Some people are good at talking on their own about a particular subject, but if you’re not an engaging speaker, even if you really do know your stuff, that may not be very enjoyable for your audience to listen to. This is where guests come in. Having a conversation with an expert in a certain field generally makes for better listening. And it keeps the onus off of you having to do all the talking. Plus it usually helps to answer many of your listeners’ questions. While an expert might speak about highly technical stuff, having an interviewer ask basic questions gets the information more in layperson terms.
Having a guest usually makes for a more natural conversation. If the guest is a colleague, you may just decide to discuss both of your thoughts on a certain topic. Or, if you have someone from a complementary field or business as your guest, you’ll probably want to do more of an interview style, where you ask questions to help your audience understand the subject matter.
How do you find guests?
You probably have several colleagues that you work with or have a professional relationship with that you could ask to have a recorded discussion with you. For instance, if you’re a massage therapist, you probably know other massage therapists, with whom you could discuss any number of common physical issues or the latest research.
Or, shake things up by interviewing other healing professionals. Again, if you’re a massage therapist, you could interview a chiropractor about how chiropractic adjustments can affect muscle tension. Or you could interview a homeopath to talk about homeopathy’s role in relaxing the mind and body. Perhaps you could speak with a rep from a health product company about natural muscle relaxants.
You’ll find, if you put your mind to it, you can probably come up with a pretty good list of potential guests, whether you know them well or not. And, over time, don’t be surprised if people start asking you if they can be on your show!
Do: Use Professional Music and/or Voice-overs for Intros/Extros
Some people just start right into their podcast, beginning the conversation from the get-go. While this is efficient, it can feel a bit jolting to the audience. I certainly don’t recommend an elaborate intro – i.e., don’t make me click on my 15-second forward button a few times – but a short musical and/or spoken intro (say, around ten seconds) is a nice way to get things started. There’s plenty of inexpensive instrumental music available on the Internet, such as royaltyfreemusic.com, that you can easily use at the beginning and end of your podcast. There are also many professional voice-over artists, who will read and record a spoken introduction for you, at a reasonable cost, if you don’t want to do it yourself. Putting together a short intro/extro adds a layer of legitimacy to your podcast.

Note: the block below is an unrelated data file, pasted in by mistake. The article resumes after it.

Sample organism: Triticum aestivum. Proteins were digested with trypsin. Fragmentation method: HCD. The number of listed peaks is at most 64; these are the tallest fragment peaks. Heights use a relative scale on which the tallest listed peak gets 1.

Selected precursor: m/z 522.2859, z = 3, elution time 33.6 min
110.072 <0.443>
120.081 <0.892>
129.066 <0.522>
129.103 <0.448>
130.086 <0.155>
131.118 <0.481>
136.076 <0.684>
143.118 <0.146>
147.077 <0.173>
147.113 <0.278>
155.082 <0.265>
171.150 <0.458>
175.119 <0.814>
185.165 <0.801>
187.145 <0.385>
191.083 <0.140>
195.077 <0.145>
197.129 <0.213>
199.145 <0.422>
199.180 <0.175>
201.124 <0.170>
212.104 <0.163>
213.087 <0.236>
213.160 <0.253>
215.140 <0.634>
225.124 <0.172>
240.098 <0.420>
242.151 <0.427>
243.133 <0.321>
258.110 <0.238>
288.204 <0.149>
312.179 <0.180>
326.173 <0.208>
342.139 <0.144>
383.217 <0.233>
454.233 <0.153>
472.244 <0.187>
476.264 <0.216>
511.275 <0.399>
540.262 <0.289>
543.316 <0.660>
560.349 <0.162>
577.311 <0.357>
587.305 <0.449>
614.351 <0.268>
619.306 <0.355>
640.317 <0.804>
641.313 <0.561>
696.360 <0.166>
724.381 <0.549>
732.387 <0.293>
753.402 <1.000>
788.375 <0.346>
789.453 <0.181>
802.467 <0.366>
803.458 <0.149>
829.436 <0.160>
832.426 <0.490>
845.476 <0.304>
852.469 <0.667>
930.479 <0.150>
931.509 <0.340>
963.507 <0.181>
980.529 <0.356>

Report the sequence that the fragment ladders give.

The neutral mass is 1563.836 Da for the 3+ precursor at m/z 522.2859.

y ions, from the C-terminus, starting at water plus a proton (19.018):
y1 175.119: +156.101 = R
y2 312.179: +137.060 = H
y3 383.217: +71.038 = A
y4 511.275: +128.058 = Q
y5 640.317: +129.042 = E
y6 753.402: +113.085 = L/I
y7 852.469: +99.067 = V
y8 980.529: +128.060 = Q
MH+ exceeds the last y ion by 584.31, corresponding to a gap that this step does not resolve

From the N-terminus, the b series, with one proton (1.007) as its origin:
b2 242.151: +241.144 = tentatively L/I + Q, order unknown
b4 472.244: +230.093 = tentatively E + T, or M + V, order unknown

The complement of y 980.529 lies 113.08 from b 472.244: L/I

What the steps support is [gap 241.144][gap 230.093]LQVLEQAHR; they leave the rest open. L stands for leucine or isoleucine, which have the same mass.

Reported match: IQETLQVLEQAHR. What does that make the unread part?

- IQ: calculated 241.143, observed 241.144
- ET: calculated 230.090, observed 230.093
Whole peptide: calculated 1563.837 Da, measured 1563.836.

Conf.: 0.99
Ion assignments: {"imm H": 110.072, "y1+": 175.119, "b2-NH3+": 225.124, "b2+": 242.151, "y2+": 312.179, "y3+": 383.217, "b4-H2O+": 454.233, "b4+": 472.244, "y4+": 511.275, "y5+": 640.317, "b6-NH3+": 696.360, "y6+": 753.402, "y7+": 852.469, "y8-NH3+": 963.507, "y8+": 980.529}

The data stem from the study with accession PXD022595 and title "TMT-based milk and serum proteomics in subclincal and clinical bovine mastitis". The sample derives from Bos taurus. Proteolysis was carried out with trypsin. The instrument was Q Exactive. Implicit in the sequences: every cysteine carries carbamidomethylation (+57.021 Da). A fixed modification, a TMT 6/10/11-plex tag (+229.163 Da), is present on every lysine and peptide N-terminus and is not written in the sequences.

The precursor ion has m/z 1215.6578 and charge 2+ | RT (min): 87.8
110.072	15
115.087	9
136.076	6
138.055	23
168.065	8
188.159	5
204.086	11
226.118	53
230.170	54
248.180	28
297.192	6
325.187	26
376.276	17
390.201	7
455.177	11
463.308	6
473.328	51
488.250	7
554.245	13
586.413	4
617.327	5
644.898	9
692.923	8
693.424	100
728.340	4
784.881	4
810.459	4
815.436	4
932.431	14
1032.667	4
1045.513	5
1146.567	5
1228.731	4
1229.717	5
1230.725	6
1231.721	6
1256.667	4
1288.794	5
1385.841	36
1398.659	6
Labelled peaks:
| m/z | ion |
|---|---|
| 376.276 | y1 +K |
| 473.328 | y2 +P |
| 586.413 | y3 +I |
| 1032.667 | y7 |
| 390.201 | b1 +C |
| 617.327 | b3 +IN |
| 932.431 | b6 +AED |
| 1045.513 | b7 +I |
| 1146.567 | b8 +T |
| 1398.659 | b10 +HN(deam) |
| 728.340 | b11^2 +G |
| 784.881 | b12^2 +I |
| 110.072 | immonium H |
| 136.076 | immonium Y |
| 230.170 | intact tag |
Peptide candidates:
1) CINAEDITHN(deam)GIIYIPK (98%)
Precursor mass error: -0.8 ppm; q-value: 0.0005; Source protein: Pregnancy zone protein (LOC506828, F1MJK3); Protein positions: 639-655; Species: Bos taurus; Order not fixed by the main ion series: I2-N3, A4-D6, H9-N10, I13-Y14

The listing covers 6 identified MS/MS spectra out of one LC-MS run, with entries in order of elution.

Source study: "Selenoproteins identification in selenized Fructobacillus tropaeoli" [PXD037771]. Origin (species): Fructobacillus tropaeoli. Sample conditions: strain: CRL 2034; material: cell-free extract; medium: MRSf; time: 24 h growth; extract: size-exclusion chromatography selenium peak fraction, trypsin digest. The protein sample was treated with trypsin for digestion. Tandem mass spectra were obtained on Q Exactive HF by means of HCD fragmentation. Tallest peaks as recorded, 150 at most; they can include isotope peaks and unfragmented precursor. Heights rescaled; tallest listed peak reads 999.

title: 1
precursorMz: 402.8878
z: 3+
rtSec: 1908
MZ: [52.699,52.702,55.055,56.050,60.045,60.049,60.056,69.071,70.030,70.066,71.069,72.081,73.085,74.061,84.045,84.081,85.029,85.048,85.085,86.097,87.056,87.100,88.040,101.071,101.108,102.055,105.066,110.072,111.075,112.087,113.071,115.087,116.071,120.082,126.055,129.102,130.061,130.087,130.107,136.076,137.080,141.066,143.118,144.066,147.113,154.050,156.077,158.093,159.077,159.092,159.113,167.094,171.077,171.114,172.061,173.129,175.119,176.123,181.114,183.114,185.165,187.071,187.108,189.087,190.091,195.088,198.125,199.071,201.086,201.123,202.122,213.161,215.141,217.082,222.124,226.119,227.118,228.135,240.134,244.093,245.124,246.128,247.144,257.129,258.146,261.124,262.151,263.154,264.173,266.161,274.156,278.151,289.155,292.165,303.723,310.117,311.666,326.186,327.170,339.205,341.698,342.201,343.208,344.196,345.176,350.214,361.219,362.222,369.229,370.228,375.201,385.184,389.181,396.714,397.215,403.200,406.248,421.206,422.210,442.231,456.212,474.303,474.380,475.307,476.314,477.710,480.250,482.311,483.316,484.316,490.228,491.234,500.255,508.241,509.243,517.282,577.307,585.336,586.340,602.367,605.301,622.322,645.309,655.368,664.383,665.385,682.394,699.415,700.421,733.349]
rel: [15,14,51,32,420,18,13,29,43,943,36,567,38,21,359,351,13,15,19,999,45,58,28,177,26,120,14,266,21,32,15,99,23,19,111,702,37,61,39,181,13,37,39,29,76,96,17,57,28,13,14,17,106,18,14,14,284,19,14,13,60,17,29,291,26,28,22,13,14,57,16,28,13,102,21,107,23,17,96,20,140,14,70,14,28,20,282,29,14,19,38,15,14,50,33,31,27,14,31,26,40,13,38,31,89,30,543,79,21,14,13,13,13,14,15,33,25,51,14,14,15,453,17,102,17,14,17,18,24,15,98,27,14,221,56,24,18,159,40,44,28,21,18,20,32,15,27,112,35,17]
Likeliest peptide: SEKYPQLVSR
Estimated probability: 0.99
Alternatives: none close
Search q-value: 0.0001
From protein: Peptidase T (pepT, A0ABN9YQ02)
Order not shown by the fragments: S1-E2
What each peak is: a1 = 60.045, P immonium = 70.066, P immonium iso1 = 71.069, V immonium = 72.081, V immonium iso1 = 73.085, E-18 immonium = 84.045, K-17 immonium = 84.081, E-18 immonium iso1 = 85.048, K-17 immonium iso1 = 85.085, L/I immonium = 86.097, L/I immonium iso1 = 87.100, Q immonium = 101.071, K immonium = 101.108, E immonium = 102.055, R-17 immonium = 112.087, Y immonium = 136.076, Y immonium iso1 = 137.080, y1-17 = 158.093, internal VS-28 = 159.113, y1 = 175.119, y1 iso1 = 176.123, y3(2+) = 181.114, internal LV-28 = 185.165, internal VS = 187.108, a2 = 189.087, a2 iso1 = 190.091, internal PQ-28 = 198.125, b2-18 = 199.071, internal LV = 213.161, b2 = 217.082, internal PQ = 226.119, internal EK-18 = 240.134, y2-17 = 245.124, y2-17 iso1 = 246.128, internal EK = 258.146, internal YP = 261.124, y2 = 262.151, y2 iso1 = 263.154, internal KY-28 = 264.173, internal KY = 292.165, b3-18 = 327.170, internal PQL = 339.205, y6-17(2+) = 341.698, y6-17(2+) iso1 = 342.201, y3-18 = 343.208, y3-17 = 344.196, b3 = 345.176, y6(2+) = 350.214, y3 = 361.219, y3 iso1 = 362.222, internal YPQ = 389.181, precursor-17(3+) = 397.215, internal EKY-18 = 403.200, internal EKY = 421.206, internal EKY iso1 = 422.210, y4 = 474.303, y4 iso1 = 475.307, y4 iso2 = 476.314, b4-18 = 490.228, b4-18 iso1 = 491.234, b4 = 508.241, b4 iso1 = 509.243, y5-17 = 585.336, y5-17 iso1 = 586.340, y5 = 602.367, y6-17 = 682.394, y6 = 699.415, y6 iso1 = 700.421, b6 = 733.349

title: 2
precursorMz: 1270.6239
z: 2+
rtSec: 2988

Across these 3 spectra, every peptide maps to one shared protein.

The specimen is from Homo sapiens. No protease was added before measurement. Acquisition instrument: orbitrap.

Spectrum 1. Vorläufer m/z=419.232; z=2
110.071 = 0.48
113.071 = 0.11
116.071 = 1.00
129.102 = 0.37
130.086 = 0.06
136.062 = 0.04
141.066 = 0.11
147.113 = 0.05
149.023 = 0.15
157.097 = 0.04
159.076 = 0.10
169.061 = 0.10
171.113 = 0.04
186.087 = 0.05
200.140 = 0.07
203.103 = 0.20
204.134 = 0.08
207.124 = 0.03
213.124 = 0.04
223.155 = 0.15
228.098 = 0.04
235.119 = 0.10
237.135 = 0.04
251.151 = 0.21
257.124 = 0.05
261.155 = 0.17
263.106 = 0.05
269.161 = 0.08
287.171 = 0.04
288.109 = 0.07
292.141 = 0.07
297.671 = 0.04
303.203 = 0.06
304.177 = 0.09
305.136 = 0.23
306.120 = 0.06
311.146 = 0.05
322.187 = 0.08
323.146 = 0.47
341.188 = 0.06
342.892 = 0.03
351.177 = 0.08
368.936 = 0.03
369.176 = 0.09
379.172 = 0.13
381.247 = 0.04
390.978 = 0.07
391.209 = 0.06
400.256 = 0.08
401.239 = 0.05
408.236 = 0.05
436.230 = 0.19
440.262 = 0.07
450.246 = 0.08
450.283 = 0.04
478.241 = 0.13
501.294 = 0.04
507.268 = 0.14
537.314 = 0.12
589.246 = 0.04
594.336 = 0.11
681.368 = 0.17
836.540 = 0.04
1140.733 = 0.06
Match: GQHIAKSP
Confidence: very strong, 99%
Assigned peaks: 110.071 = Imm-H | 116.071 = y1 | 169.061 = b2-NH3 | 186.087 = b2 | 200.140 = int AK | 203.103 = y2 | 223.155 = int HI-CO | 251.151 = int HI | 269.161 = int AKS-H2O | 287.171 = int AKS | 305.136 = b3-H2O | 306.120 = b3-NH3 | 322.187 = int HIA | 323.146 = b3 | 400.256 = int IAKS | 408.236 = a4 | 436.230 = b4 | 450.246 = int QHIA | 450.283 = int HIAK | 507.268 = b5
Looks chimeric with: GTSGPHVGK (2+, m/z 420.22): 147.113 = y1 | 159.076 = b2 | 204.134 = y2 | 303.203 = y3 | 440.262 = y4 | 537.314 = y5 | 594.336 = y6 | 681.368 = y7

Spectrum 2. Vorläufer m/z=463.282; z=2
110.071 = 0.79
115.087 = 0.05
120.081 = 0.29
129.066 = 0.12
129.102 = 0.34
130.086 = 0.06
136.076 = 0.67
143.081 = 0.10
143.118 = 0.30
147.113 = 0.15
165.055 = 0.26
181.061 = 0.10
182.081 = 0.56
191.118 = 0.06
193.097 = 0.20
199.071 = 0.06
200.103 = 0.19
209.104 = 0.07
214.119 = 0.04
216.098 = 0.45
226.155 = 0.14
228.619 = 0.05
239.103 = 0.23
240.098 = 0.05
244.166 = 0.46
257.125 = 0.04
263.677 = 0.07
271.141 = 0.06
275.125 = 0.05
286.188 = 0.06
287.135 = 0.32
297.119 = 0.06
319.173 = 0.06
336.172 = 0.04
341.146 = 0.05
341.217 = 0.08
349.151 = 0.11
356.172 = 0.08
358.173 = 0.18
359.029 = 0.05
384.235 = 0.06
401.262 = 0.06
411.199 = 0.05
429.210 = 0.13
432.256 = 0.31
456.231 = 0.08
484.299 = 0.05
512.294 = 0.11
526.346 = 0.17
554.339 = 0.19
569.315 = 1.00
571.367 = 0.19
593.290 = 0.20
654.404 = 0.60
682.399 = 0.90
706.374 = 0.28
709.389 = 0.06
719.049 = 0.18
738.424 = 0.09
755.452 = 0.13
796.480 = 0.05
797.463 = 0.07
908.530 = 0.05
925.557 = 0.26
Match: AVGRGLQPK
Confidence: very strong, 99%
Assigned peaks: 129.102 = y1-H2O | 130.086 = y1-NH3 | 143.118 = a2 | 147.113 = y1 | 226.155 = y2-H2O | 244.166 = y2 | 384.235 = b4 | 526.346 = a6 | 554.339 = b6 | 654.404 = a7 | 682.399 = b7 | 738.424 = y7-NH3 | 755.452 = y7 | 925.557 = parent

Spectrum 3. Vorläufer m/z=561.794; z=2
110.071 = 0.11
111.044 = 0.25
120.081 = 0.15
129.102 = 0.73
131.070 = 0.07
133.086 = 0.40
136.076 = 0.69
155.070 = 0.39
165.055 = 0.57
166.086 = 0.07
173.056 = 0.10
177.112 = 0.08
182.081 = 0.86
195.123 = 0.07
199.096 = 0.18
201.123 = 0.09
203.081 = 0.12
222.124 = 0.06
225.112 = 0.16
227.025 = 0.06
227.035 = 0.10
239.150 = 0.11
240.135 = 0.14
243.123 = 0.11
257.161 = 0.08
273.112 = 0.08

Don’t: Ramble On
As with the introduction to your podcast, one of my biggest pet peeves is when a preamble seems to take forever. I won’t mention the name, but one hockey podcast that I listen to is usually very enjoyable, but I almost always need to fast-forward through the first 10-20 minutes, as the hosts ramble on about their weekends, a movie they saw, what their kids are up to, etc. Not that I mind a quick bit of small talk before getting into the “meat” of the show, but the reason I’m listening is the supposed topic of the podcast, so get to it quickly.
Don’t: Use Inside Jokes
This is sort of a subset of the “Don’t Ramble On” point, but another pet peeve of mine is when the hosts (if there are two) share an inside joke that only they or a few people would understand. Although a casual conversation style is generally pleasant to listen to, remember that you, as the host(s), are not just speaking to your co-host or guest, but for the benefit of your audience. Imagine you’re talking on a stage with a real audience down below and stick with what they want to hear.
We’re all human (at least, I think we are!) and we’re bound to make mistakes. The beauty of recording a podcast is, should you or your guest have a coughing fit or say something that you wish you hadn’t, you can simply cut that bit out, using your editing software. You can also even out too-low or too-high sound levels and get rid of some background noises (I should have mentioned: record in a quiet space if you can!). Trust me, for the few minutes of effort this will take you (or your assistant), your audience will appreciate it.
Do: Post Your Podcast on iTunes
Make sure your podcasts are saved in the proper format (usually MP3) and in a reasonable file size (which will vary, depending on your target audience and their expectations) and upload to iTunes. iTunes is the place to have your podcast listed. You can determine which category to register under and that helps listeners discover you and download your show. If this technical part of the job is not something you feel up to (or don’t have the time), hire a professional to do it for you. Usually your web developer can do it or recommend someone.
As I mentioned, podcasting can be a lot of fun. Once you get the hang of it, you’ll find that you actually look forward to your weekly preparation and recording session. Your passion will come through in the podcast and your listeners will enjoy and get that much more out of the experience.